Data Center Reports

Author
Terry Slattery
Principal Architect

I’ve been looking at a number of different reports that would be useful to network administrators.  One that came up in talking with some people about data centers is a  Power and Heating Report.  A number of data centers have reached power and heat loading limits, even though there is physical space left.  The use of Power over Ethernet has exacerbated the problem because switches need to supply power to phones and other devices.  (Yes, a switch may be in a wiring closet, which I think of as an extension of the data center and often doesn’t have the proper cooling infrastructure.)

It seems that a pretty good estimate of power and heat loading could be made by simply knowing which devices are in the facility.  A network audit can identify all devices in the network and by knowing which subnets are within the facility, it should be relatively easy to determine which devices are located there.  In NetMRI, I would do this by creating a device group using the set of CIDR blocks that match the subnets in the facility.  Even if this isn’t exactly accurate, a good estimate is much better than guessing or having to do a periodic manual audit.

Correlate the estimate with the ambient temperature measured by the temperature probes in a set of network devices and you have a pretty good way to watch for changes and limits in populating your data center.  It would be really cool to collect data from a number of data centers and be able to forecast trends in new data centers based on the collected data.

If you do periodic audits of your power and heat load, let me know.  Examples of useful reports, or reports that aren’t useful if you can explain how they’re not useful, would be appreciated.  We’ll take your feedback and incorporate it into NetMRI.

-Terry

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Re-posted with Permission 

NetCraftsmen would like to acknowledge Infoblox for their permission to re-post this article which originally appeared in the Applied Infrastructure blog under http://www.infoblox.com/en/communities/blogs.html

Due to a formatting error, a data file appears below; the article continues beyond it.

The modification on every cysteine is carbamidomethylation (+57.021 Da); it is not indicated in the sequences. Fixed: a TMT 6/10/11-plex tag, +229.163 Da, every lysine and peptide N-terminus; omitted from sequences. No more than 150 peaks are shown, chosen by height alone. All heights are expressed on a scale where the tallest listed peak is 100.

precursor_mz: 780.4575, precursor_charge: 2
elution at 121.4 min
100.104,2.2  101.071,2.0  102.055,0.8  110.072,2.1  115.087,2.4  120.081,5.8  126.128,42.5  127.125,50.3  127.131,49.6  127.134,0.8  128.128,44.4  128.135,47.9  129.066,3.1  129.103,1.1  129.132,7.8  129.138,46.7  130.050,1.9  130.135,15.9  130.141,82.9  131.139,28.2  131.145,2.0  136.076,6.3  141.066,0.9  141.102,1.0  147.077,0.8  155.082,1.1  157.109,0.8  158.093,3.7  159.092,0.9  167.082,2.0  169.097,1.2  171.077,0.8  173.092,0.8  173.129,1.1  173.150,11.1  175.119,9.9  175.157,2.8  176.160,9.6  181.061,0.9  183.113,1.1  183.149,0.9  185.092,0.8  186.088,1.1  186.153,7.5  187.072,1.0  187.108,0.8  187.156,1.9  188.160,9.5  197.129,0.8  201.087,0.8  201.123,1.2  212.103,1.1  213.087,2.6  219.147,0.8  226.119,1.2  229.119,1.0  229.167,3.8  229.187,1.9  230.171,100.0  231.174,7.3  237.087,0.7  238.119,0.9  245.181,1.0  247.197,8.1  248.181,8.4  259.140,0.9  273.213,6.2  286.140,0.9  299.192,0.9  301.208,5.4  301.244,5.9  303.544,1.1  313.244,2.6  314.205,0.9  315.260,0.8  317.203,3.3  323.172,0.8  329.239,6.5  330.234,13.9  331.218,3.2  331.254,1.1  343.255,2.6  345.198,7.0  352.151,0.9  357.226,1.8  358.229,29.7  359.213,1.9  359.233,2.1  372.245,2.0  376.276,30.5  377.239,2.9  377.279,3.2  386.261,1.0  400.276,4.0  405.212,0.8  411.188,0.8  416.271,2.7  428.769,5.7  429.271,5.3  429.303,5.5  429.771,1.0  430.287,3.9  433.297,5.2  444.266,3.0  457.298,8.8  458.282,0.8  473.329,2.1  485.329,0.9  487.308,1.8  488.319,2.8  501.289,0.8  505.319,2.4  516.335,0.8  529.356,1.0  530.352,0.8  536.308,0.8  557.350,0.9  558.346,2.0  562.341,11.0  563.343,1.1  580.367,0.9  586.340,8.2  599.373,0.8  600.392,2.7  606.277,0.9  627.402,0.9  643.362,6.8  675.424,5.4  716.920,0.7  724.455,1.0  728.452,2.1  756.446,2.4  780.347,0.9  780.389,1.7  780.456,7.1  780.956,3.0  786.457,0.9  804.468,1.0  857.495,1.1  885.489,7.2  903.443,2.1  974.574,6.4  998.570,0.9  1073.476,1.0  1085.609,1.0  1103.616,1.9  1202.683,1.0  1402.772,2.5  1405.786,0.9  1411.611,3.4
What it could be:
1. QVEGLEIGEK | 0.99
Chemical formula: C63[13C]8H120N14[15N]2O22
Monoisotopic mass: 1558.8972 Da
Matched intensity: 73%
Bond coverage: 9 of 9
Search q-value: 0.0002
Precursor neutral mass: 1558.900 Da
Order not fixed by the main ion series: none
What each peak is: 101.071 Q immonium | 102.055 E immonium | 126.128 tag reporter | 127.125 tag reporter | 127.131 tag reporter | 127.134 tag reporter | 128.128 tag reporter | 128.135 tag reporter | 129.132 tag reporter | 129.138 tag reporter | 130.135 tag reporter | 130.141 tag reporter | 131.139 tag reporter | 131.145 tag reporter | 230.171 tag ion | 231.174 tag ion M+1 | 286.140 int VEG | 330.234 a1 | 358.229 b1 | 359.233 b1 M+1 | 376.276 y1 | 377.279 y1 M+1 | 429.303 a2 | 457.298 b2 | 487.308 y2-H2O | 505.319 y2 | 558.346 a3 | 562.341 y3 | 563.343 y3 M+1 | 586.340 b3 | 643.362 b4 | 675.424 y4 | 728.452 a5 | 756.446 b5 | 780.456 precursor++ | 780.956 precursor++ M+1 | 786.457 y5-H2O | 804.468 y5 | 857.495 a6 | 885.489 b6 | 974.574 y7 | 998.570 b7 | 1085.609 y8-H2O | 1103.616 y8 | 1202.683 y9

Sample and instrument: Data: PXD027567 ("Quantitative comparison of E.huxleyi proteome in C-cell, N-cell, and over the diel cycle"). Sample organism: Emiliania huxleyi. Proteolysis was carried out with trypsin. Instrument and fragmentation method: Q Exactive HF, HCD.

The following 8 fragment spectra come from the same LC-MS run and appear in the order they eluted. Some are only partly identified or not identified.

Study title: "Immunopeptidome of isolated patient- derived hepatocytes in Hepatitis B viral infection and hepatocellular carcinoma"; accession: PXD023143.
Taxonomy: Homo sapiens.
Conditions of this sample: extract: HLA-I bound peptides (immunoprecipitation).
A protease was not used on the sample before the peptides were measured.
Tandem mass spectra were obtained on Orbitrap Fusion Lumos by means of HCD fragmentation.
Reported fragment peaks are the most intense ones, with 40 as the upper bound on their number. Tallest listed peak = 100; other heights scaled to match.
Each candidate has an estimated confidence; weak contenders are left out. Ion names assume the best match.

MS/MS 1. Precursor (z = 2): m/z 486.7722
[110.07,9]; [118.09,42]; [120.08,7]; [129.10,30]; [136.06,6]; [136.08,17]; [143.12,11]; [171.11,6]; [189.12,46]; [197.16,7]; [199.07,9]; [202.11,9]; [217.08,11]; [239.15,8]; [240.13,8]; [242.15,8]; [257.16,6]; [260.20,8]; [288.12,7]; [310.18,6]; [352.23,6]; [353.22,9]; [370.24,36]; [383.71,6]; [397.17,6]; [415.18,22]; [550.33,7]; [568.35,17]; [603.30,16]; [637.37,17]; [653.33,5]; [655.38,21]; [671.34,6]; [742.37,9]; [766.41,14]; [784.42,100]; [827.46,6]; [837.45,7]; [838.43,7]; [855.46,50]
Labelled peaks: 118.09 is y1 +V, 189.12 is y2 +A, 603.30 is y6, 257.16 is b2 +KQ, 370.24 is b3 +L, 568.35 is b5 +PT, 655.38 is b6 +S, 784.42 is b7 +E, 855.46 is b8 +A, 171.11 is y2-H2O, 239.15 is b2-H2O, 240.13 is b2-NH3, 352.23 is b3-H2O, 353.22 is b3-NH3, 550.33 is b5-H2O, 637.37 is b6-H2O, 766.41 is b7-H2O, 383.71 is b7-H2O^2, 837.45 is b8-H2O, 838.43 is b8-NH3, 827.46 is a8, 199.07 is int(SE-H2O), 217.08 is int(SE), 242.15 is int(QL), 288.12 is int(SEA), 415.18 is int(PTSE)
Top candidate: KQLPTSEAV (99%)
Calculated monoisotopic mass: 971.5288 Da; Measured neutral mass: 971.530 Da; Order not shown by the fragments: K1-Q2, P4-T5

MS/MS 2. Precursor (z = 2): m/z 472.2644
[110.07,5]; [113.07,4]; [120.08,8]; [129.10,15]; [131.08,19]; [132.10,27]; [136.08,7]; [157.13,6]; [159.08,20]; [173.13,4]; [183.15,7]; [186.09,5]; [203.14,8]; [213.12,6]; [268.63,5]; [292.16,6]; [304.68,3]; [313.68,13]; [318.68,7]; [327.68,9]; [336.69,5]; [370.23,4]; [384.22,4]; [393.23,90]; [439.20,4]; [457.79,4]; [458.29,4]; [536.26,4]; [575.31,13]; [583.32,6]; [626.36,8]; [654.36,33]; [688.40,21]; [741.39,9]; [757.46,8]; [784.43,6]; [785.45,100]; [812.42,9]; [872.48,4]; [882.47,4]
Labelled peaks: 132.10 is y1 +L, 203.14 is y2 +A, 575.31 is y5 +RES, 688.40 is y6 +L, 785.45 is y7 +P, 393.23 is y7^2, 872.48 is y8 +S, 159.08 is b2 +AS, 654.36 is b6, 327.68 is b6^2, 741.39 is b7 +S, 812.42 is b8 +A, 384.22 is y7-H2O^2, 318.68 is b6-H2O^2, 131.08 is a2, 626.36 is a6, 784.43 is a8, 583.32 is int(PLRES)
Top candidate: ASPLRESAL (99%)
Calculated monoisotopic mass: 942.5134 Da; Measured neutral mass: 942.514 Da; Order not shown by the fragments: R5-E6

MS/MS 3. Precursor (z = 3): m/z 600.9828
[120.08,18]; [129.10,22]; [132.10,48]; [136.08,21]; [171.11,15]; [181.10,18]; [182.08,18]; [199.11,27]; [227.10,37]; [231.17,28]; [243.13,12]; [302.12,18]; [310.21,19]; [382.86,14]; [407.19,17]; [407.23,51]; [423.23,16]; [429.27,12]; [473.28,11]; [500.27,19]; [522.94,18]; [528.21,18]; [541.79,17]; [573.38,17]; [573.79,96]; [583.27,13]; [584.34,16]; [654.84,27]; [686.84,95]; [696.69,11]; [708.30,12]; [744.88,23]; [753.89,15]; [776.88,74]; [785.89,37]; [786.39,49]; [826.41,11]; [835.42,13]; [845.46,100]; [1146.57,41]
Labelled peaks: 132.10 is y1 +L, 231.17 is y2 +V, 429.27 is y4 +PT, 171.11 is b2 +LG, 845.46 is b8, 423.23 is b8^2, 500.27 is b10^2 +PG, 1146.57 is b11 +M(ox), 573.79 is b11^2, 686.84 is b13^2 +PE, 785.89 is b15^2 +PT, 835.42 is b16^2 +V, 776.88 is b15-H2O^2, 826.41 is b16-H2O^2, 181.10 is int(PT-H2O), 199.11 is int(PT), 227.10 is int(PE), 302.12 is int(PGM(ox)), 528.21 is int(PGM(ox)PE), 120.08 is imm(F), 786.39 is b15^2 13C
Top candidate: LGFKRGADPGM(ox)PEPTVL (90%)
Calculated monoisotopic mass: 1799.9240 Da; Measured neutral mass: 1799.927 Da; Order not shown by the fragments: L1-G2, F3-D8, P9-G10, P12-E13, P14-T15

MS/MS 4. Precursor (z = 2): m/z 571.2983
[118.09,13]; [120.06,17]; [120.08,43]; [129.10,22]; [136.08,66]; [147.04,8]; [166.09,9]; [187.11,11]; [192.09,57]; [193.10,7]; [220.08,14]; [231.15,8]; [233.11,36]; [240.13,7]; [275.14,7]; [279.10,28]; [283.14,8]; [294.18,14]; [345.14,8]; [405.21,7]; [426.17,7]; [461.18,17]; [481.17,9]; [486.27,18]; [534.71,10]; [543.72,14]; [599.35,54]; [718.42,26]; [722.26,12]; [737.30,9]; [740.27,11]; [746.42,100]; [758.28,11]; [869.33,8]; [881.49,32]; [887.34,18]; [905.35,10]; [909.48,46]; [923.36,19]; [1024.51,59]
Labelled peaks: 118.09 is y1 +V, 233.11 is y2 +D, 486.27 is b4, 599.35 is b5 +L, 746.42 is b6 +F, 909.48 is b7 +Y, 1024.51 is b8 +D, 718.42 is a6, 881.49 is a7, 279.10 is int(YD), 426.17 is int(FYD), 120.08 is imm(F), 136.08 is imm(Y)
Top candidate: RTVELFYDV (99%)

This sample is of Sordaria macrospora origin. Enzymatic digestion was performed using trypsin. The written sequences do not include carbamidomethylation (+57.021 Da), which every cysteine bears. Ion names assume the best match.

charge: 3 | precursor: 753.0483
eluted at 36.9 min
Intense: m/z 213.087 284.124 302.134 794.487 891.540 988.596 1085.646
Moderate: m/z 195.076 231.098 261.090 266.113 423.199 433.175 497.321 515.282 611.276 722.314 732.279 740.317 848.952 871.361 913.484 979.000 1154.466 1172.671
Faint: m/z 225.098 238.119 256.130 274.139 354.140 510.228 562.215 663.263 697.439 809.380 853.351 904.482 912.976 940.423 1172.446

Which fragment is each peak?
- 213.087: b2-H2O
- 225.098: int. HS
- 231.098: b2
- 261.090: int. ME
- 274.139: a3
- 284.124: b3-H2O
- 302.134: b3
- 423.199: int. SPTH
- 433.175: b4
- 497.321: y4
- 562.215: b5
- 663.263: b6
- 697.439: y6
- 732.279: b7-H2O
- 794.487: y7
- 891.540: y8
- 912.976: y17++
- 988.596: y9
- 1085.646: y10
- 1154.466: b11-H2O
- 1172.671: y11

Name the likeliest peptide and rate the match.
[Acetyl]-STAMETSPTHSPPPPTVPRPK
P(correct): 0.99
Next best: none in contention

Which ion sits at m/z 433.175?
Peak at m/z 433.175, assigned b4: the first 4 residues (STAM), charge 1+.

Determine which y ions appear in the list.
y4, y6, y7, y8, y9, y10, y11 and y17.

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Nick Kelly

Cybersecurity Engineer, Cisco

Nick has over 20 years of experience in Security Operations and Security Sales. He is an avid student of cybersecurity and regularly engages with the Infosec community at events like BSides, RVASec, Derbycon and more. The son of an FBI forensics director, Nick holds a B.S. in Criminal Justice and is one of Cisco’s Fire Jumper Elite members. When he’s not working, he writes cyberpunk and punches aliens on his Playstation.

 

Virgilio “BONG” dela Cruz Jr.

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Virgilio “Bong” has sixteen years of professional experience in IT industry from academe, technical and customer support, pre-sales, post sales, project management, training and enablement. He has worked in Cisco Technical Assistance Center (TAC) as a member of the WAN and LAN Switching team. Bong now works for Tech Data as the Field Solutions Architect with a focus on Cisco Security and holds a few Cisco certifications including Fire Jumper Elite.

 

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John is our CTO and the practice lead for a talented team of consultants focused on designing and delivering scalable and secure infrastructure solutions to customers across multiple industry verticals and technologies. Previously he has held several positions including Executive Director/Chief Architect for Global Network Services at JPMorgan Chase. In that capacity, he led a team managing network architecture and services.  Prior to his role at JPMorgan Chase, John was a Distinguished Engineer at Cisco working across a number of verticals including Higher Education, Finance, Retail, Government, and Health Care.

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